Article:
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The Vaccine Race Has Begun, Here Are Its Forerunners


Photo Credit:BBC


The world have embarked on a pandemic race as scientists from all parts of the continents scramble to fill the vaccine and treatment void in the fight against the deadly Coronavirus . This vaccine race holds mighty rewards with national interests and this scientists are committed to winning this race and taking home the price. This era is synonymous to an Olympic race with world leaders and citizens cheering this brave scientists.


With analysts predicting that the first nation to get a vaccine will have a boost to its economy as well as a health advantage over other, countries are already hustling for position.


Leading countries like the UK, USA, India are taking this race by the bull's horn and not taking any chances as it would be too risky to be excluded.


A looming disaster awaits developing countries who wouldn't get access to these vaccines after the race is won after richer countries hoard these vaccines.


Governments and the private sector have built in more partnerships as the stakes are high while investing heavily for this cause.


Though scientists claim that creating a vaccine is not a money-spinner. It is risky as only a very limited per cent of vaccines gets to market for public consumption.


The Race began after the WHO announced the Coronavirus as an Epidemic but listed below are facts to be updated on this interesting race:


1. Any proven treatment?

The United States disclosed the Remdesivir, an experimental antiviral drug made by Gilead Sciences Inc. which was originally used as a treatment for Ebola. The US performed a trial of more than 1,000 patients and it was reported that those who received Remdesivir recovered in an average of 11 days, while those who got a placebo recovered in 15 days.

On that same day, Chinese data was published confirming downbeat results from a drug, but that study is been halted early after researchers struggled to enroll patients.


With these trials the U.S. Food and Drug Administration are imploring Gilead Sciences Inc. to speed up production of Remdesivir as it could hasten survival of their economy and help them with this global race.


2. Any other Drug?

In March, the FDA contended issuance of two malaria drugs, Azithromycin and hydroxychloroquine, which was to be distributed and prescribed by doctors to Coronavirus patients. This move was chaperoned after President Donald Trump applauded the drugs as its benefits seemed to outweigh its potential risks. Several world governments started accepting these drugs as the world was facing the path of desperation and panic.


3.Are other treatments being tested against Coronavirus?

WHO has declared that over 100 different programs are in trials. These include everything from antiviral drugs and antibody-containing plasma from recovered patients, to traditional herbal medicine.


4. What about vaccines?

According to the World Health Organization, Over 100 experimental vaccines against the coronavirus are in development and trial stages. Top Bio-tech laboratories and Pharmaceutical companies have accepted the batons and are working to produce an effective Vaccine with help of human trials. Experimental vaccines is important and should be tested extensively to reduce the possibility that they cause harm after being rolled out, as has been the case a number of times in the past.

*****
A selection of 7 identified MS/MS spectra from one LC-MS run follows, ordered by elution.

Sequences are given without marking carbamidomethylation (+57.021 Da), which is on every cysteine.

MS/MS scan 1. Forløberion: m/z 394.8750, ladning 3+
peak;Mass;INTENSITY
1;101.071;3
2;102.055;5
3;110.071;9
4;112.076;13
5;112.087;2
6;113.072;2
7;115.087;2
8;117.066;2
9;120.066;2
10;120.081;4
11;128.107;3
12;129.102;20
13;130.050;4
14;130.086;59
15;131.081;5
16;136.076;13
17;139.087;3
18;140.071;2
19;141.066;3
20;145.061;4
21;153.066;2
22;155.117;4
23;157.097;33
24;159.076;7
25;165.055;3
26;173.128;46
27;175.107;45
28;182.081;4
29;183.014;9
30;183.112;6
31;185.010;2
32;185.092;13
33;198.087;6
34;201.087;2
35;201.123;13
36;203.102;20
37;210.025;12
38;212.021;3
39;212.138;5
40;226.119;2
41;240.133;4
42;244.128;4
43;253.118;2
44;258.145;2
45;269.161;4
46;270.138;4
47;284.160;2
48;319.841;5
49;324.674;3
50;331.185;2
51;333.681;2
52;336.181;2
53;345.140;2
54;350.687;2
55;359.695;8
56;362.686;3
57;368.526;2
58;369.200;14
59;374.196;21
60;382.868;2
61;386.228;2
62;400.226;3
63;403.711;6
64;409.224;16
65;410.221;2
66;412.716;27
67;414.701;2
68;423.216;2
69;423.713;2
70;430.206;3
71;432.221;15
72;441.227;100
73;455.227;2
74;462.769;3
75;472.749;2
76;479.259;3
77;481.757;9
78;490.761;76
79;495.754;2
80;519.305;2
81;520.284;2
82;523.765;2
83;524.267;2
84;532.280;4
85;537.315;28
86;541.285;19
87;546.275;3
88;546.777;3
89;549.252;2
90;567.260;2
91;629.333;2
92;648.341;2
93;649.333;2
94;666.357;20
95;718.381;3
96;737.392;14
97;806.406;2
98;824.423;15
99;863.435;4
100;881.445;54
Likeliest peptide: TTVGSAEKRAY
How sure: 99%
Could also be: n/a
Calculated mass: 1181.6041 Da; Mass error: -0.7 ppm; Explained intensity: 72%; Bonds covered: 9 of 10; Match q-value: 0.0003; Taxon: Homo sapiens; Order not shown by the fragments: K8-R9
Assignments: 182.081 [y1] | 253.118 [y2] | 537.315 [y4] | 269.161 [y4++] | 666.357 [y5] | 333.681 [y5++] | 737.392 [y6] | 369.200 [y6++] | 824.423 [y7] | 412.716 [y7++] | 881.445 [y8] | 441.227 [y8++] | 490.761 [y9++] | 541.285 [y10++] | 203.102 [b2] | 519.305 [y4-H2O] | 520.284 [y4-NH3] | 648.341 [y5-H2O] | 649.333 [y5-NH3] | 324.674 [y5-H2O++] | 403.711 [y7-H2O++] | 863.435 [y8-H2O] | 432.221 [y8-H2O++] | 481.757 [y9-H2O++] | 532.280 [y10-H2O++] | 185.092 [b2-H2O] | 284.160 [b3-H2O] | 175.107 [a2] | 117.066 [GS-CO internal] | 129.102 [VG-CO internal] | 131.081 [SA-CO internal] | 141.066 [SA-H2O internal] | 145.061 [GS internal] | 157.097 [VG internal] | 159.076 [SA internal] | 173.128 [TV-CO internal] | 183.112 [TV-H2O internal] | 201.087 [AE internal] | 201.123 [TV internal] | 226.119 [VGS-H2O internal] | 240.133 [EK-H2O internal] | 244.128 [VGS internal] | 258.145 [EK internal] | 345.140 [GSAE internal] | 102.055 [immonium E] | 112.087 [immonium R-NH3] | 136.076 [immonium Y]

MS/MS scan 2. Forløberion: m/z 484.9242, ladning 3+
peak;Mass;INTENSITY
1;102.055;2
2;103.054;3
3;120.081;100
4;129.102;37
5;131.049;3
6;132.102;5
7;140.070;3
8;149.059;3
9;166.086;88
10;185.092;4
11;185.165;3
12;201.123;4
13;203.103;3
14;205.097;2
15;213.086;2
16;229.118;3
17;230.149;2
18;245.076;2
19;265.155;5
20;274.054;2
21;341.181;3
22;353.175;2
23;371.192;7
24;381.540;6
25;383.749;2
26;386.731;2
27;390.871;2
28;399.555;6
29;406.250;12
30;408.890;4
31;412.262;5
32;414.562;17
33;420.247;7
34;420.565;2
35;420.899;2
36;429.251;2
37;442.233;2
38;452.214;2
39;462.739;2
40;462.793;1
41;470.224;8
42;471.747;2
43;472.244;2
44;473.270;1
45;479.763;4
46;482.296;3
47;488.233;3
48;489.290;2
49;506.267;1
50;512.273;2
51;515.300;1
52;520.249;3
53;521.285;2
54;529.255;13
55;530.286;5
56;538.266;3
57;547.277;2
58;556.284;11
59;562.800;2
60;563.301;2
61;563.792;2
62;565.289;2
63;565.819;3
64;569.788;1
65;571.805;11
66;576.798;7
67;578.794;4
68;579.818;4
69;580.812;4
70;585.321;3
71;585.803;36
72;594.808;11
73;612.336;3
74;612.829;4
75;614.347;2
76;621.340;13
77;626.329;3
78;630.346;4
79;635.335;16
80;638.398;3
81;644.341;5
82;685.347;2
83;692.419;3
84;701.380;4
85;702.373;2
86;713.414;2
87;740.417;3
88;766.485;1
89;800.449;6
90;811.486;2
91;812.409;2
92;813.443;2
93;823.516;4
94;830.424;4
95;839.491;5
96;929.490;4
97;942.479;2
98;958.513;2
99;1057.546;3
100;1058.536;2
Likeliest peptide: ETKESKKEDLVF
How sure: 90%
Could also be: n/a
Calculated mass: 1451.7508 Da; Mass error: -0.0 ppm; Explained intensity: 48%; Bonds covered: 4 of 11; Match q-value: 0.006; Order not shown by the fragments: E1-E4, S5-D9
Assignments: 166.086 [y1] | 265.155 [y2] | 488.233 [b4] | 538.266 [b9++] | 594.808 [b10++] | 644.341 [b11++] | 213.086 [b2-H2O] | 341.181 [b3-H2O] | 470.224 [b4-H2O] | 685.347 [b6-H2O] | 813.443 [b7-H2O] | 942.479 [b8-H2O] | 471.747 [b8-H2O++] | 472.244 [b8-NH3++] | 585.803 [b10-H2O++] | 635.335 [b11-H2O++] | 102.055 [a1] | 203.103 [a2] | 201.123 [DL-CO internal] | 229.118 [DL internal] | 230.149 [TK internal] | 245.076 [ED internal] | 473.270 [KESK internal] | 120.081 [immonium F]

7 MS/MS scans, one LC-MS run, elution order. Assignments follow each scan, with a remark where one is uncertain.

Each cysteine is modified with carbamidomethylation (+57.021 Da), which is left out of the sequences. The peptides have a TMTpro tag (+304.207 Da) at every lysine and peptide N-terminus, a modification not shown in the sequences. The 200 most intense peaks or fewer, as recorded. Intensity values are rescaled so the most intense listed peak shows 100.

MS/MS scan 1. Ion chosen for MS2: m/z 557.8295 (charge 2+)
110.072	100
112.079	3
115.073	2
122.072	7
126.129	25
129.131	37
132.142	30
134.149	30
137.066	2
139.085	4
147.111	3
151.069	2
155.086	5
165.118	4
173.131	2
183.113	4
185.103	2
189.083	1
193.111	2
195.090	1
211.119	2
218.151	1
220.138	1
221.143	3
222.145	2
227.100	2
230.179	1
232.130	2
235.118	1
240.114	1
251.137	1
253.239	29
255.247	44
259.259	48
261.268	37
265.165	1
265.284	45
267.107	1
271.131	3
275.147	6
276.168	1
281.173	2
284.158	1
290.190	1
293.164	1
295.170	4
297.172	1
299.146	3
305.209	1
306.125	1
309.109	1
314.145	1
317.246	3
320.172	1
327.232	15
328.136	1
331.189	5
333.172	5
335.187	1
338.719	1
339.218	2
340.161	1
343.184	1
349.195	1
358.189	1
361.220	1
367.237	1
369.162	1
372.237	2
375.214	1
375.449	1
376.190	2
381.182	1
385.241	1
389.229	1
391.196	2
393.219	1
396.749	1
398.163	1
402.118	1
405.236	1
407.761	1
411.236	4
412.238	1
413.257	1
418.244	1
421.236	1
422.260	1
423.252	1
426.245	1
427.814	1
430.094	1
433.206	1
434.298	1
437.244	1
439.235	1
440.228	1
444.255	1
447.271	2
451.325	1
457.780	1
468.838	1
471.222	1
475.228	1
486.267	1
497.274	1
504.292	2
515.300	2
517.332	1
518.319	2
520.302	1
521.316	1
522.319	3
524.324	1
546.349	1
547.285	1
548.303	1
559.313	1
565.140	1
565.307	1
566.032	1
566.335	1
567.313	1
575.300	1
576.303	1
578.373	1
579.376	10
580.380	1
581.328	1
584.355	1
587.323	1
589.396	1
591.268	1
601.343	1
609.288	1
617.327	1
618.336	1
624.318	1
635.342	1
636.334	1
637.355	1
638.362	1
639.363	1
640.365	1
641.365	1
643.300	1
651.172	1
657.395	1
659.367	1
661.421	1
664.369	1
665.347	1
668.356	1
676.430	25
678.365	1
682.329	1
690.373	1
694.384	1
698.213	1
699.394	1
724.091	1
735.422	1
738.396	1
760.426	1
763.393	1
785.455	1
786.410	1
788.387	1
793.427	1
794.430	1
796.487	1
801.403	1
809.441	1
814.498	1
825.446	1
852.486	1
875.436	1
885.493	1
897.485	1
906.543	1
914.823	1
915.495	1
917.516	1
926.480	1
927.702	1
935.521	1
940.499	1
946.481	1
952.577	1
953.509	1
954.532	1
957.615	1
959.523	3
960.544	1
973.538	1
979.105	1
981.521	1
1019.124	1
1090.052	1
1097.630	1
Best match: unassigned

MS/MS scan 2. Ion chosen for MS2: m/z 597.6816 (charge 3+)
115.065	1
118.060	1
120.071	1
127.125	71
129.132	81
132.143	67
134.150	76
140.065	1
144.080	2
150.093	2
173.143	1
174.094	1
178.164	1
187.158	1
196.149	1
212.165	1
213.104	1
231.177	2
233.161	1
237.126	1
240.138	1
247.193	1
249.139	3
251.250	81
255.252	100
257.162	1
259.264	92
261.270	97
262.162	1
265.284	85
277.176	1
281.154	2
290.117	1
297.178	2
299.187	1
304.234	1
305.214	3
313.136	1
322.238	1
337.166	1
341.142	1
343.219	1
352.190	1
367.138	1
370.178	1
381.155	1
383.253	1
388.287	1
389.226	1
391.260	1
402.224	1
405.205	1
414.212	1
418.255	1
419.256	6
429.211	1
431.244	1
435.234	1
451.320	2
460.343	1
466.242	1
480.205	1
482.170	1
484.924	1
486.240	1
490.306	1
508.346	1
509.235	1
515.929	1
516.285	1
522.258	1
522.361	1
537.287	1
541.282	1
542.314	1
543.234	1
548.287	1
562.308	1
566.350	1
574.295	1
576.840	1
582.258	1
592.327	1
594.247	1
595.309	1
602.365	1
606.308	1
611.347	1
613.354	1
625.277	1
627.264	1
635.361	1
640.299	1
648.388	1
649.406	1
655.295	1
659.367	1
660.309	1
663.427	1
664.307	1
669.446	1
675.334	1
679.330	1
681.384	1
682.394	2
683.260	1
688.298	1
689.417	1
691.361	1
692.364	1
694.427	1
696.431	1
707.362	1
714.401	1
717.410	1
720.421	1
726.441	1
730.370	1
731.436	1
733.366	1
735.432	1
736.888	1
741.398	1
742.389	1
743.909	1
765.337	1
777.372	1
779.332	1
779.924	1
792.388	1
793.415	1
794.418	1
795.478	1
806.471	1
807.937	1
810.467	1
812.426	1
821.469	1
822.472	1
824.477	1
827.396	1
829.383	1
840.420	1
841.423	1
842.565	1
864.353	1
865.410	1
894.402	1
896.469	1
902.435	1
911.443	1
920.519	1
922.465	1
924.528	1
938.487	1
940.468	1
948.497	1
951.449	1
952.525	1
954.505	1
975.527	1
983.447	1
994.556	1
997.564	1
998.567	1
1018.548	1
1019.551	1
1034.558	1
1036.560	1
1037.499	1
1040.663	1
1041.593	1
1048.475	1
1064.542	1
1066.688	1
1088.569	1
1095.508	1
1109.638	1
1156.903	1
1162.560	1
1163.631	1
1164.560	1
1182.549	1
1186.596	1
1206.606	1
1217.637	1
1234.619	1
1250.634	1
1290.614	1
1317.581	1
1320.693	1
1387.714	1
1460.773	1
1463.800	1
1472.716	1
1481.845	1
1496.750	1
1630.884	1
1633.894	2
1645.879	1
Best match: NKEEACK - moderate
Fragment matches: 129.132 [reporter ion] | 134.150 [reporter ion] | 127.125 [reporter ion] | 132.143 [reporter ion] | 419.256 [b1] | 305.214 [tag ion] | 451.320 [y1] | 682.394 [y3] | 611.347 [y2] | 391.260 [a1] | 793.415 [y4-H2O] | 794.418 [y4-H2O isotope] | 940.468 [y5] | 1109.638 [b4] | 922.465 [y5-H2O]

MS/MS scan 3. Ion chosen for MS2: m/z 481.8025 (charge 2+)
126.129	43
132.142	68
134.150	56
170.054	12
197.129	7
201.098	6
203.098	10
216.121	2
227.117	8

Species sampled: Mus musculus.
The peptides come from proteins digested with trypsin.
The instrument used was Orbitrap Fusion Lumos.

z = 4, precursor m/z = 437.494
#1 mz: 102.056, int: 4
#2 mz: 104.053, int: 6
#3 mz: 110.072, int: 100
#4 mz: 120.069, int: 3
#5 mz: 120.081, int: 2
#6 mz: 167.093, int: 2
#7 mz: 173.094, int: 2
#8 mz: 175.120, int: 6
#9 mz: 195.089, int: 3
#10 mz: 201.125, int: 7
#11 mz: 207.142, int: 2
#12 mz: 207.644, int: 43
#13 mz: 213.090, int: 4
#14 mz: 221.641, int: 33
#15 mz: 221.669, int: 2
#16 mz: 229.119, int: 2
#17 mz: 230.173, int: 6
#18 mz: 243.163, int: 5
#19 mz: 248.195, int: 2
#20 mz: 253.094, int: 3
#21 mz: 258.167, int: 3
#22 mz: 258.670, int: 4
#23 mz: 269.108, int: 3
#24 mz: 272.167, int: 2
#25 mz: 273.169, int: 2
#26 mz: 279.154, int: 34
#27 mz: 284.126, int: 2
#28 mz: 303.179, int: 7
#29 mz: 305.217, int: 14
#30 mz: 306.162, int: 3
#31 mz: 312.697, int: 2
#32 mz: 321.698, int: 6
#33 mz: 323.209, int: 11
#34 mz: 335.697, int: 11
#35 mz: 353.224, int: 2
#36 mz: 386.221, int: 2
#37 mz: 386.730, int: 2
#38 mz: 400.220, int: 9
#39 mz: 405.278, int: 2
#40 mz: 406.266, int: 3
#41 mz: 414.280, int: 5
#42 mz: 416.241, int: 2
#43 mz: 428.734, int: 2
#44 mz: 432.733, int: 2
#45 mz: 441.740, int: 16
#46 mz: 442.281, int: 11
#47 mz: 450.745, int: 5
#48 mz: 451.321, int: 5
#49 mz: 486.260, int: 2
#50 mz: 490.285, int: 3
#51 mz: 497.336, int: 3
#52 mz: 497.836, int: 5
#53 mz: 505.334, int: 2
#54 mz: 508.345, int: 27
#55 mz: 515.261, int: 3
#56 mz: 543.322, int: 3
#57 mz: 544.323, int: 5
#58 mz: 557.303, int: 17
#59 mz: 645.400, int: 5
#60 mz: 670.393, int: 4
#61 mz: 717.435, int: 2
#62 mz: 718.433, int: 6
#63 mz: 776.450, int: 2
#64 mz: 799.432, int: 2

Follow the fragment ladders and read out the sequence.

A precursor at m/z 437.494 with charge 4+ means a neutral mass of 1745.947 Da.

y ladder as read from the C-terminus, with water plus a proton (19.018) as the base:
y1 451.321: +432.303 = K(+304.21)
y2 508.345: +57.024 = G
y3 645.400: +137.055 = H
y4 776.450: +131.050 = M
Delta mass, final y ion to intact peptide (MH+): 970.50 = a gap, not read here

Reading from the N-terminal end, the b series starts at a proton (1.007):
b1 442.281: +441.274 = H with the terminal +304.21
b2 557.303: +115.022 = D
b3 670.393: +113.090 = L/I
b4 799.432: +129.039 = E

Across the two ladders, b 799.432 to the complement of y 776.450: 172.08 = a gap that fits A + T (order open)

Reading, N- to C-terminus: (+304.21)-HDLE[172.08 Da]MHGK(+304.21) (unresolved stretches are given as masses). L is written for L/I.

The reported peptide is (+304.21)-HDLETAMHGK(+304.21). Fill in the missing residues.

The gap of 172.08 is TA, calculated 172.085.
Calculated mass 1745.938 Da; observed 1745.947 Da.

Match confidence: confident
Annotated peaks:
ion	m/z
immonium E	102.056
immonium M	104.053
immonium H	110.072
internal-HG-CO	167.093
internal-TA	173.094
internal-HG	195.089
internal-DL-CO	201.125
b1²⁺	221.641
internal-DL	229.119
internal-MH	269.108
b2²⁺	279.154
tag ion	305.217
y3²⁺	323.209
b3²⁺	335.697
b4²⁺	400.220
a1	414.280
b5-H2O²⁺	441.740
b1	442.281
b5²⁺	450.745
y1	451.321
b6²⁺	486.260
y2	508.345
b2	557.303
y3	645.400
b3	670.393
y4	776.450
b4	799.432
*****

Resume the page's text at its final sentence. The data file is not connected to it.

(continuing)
5. Would there be a vaccine soon?

Health experts predict that experimental vaccines would take about eighteen months to complete trials, scale up production and make a licensed product widely available. However, there is no guarantee that trials will yield a successful vaccine, as these products have not be proven effective and useful for humans. Most epidemics,like Malaria; which breaks out in various countries till date has not gotten approved vaccine. Researcher in some countries have started testing shots that is licenced to prevent tuberculosis to see if it would protect health workers as they fight the coronavirus.


6. How do scientists prove a treatment efficiency?

Though a treatment may show great results in laboratory, animal or early human experiments, it needs to go through scrupulous testing to prove its efficiency. This requires carefully structured and monitored tests known as clinical trials. Typically, these studies are designed to show that patients randomly assigned to get the drug do better than those in a “control group” who don’t, and that the results aren’t a product of chance. The trials try to subtract all the other influences and factors that might disguise the true effectiveness of the drug.


For one thing, patients often recover from viral illness on their own, or improve because of supportive care such as rest and hydration. And some really sick patients might not respond to treatment no matter how effective it is. Treatments that don’t have approval from regulators should be viewed with extreme caution.


7. How long does it take to prove efficiency?

It depends. Drugs that are already approved against one infection and shown to be safe can be tested for efficiency against another in a matter of months. Experimental drugs may take longer to test, as they have to go through initial studies to evaluate whether they are safe. Other factors that can slow the process include the supply of drug candidates and the availability of patients to test them in. The trials also have to be approved by ethics watchdogs and drug regulators.


As the world replaces its fear with the hope of this scientific race against coronavirus, i implore you to follow set out guidelines, directives and stay healthy to witness how this race ends. May the Best man win....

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